Stormy SEAs in week one of DPC

By ElevatedJanuary 27, 2021
I talked about how exciting Southeast Asian Dota can be in the preview piece for the region and still wasn’t prepared for the fireworks of week one. An already hotly contested region got even more interesting as several top-seeded teams dropped their opening series. Here were a few of the best bits from week one of SEA action:

Big brands brawl

The region got started with one of the most interesting matchups in the Upper Division with Fnatic and T1 flexing their newly-assembled rosters. I was pleasantly surprised by just how good Fnatic looked despite Djardel "DJ" Mampusti's move from position four to hard support. It helps when your replacement is a guy like Anucha "Jabz" Jirawong, who has been having position-four level impact on hard supports for the last couple of years. The Fnatic who showed up in week one looked well-practiced, motivated, and clean in their duel against T1. T1, on the other hand, had moments of brilliance but seemed like a team still in need of an identity. It makes me wish this series had been scheduled a bit later on when both teams had a little more time to develop. That’s mostly for T1’s sake, though, as Fnatic seem poised to retake the SEA throne once again.

A Neon sign of things to come

Neon Esports also kicked off their season in strong fashion by utterly dismantling a BOOM team that looked like a poor imitation of themselves from six months ago. It was hard to tell whether Neon were just rolling over a team still reeling from the departure of long-time carry player Randy Muhammad "Dreamocel" Sapoetra. Neon’s second series, against the upstart 496 squad, showed more concrete evidence that this really is a team to be feared as a foe and followed as a fan. You might have seen the clip of their pre-horn wipe of 469 and the aggression never let up from there. Despite dropping game one, the Neon team that regrouped to crush games two and three showed some excellent signs of growth.
They seem to have come into the DPC with several kinds of strategies at their disposal and are capable of playing both fast and more farm-oriented styles. In retrospect, it makes sense that they would be in good form having played and won more games in the last three months than any other team in professional Dota, according to our stats.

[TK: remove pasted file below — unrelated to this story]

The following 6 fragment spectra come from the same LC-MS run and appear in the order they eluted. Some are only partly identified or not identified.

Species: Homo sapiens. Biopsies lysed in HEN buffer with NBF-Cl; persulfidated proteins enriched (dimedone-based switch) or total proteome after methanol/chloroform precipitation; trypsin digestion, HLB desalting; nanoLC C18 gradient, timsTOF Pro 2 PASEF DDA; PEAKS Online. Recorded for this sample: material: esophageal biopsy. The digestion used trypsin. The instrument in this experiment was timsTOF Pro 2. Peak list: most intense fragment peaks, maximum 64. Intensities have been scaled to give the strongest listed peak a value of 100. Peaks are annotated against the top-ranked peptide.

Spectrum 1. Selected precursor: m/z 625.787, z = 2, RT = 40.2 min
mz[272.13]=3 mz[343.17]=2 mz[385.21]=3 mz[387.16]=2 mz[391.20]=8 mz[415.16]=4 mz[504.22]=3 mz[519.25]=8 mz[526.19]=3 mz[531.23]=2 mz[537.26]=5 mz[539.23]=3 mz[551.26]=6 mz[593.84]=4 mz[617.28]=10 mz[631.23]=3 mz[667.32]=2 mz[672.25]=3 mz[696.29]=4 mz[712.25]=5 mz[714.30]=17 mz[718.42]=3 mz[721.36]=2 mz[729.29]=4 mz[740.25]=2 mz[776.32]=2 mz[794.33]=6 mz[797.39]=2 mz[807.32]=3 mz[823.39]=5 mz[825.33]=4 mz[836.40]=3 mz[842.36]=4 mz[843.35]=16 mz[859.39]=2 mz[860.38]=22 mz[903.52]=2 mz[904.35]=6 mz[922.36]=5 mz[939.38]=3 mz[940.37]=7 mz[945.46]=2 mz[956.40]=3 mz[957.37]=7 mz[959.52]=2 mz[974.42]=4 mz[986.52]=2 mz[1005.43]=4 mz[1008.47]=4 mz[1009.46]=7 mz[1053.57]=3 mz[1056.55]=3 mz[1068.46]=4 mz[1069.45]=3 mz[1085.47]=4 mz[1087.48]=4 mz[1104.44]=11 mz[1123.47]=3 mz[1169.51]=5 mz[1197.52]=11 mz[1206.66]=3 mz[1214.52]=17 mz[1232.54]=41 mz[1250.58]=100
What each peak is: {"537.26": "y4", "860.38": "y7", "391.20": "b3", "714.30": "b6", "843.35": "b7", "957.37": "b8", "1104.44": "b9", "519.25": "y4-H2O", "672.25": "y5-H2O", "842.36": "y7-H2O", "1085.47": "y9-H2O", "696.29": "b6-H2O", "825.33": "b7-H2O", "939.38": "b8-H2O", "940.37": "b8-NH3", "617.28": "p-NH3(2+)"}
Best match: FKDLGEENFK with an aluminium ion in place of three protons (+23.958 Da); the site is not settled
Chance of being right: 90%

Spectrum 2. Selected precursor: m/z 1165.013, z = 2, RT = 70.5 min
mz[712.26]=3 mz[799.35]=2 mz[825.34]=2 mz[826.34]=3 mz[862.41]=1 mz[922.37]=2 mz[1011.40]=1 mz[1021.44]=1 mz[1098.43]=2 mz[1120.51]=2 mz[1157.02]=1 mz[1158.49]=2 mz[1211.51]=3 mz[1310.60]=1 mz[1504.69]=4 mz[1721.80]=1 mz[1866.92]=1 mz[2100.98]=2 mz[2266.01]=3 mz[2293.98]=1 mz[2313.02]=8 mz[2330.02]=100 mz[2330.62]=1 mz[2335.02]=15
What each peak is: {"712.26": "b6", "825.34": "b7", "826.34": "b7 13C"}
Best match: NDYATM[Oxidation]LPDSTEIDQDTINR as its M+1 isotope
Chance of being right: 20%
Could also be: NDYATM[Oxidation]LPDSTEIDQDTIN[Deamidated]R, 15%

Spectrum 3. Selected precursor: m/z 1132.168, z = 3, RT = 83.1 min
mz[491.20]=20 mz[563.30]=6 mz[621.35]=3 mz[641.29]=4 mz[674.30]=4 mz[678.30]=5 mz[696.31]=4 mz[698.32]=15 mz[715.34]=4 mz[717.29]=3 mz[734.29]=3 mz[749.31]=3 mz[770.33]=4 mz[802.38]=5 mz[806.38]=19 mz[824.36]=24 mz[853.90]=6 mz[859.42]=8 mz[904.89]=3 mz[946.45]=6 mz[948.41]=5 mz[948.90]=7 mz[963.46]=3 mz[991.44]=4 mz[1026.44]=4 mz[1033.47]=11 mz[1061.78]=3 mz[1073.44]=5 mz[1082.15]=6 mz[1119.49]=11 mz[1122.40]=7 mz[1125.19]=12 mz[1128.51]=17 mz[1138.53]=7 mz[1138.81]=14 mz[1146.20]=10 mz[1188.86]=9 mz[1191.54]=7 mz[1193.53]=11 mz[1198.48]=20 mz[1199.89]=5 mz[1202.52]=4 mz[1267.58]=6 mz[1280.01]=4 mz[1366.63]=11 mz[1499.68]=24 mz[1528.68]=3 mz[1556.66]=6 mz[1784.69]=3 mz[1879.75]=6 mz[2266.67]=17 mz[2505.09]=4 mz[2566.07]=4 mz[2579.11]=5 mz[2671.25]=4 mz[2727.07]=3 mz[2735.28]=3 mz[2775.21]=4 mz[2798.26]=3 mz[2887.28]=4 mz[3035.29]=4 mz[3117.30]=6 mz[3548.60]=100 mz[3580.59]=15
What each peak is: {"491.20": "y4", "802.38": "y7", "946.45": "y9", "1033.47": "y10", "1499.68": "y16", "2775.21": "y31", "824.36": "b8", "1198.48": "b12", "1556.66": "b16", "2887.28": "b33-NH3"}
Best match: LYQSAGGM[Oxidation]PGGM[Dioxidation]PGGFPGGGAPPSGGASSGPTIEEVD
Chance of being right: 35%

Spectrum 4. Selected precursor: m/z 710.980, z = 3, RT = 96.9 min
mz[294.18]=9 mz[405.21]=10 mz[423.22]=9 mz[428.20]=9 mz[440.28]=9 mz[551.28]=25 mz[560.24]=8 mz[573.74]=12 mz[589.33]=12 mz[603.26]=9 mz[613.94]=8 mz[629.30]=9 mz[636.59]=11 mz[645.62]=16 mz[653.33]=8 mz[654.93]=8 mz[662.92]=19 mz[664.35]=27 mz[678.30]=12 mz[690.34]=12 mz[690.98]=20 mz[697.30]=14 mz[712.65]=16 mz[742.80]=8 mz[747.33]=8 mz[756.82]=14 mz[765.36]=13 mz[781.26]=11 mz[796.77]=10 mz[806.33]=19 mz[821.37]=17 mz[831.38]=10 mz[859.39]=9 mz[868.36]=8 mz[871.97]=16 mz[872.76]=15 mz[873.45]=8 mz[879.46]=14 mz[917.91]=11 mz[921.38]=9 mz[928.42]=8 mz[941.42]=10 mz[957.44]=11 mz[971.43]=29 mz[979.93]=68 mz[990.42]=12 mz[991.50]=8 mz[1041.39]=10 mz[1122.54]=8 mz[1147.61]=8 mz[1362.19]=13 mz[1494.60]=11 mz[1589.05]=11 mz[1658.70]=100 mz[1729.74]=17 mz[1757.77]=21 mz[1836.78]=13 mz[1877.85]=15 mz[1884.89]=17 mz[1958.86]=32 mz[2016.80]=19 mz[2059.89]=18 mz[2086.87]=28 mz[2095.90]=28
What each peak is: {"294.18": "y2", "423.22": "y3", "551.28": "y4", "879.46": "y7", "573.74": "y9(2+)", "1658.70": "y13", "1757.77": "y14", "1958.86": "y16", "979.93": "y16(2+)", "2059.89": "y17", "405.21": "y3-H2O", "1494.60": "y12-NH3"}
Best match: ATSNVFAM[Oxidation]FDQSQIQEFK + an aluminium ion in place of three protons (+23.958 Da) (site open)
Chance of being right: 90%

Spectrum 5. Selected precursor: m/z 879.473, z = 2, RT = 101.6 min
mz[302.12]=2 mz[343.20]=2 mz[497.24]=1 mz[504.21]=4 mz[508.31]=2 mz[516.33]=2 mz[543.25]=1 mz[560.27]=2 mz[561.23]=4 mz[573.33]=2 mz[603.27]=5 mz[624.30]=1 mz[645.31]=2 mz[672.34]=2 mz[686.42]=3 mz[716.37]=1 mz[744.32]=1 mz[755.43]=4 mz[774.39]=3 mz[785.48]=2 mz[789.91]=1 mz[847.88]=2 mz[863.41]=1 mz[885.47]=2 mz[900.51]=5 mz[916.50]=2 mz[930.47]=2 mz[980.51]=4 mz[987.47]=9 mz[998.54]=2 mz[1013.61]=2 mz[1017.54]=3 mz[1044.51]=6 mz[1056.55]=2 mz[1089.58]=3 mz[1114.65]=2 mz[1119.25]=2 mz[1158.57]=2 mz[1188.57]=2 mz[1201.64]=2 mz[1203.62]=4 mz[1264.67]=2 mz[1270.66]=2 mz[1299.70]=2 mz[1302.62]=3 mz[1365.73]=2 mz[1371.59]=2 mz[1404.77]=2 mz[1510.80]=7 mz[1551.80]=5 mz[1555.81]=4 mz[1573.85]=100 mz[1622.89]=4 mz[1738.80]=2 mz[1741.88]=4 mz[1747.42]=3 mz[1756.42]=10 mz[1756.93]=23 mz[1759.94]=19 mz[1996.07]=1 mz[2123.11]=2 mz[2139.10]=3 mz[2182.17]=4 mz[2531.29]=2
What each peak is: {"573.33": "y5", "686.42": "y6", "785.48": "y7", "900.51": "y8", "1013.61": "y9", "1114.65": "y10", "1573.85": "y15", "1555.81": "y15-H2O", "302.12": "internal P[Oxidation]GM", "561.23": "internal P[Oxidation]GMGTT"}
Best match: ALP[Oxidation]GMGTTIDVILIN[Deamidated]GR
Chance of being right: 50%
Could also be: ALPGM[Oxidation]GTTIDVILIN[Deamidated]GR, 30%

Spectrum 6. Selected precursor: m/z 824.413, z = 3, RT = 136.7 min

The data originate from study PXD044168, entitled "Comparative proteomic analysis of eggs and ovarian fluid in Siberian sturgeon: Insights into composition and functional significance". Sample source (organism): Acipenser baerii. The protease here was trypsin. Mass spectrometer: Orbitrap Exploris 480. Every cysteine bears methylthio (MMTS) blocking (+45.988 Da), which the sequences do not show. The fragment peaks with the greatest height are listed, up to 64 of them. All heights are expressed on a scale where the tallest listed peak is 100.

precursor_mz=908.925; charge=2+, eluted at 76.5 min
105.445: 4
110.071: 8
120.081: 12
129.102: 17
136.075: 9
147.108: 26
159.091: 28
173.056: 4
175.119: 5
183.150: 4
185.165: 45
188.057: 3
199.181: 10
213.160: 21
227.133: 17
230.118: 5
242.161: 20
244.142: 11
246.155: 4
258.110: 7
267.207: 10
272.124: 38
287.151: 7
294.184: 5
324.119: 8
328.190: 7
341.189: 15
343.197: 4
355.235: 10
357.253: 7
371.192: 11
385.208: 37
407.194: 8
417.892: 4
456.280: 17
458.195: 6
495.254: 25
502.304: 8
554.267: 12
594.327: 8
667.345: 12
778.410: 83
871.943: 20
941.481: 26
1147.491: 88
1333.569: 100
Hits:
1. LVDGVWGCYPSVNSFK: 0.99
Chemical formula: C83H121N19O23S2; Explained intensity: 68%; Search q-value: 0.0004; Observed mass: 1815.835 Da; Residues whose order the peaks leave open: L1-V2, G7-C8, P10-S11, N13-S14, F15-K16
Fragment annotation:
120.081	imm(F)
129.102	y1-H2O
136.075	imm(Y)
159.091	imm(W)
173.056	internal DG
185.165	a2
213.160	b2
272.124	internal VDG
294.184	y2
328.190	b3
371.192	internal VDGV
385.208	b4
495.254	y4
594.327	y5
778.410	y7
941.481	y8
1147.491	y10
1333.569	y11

All signs pointed to TNC’s opening week of DPC being a warm-up match for the region’s most reliable roster. Possibly, TNC viewed it as such as well, considering how ill-prepared they looked against Execration. From the draft, TNC looked directionless with awkward, reactionary picks. Execration, meanwhile, came into the match against their countrymen with a clear plan and executed it beautifully. (https://www.trackdota.com/matches/57987761570 Execration punished TNC’s lackluster laning, abused stacks, and marched around the map as a unit. In team fights, the Execration combos were clean and well-choreographed, while TNC seemed to be playing a standard SEA region pub game.
It’s hard to read too much into this series because TNC has a history of coming out cold. I’d expect them to clean things up in week two and should still be on track to battle for a top spot though the road will prove more treacherous than expected. Execration should be an interesting team to watch next week to see if they can ride this momentum and their unique approach to the game.
Only one week into the season, the SEA region is already delivering the goods. Next week should be equally as intriguing, especially with a very important match between TNC and Neon on January 30. With upsets, excitement, and aggression abounding, you won’t want to miss next week’s recap of the SEA DPC season one.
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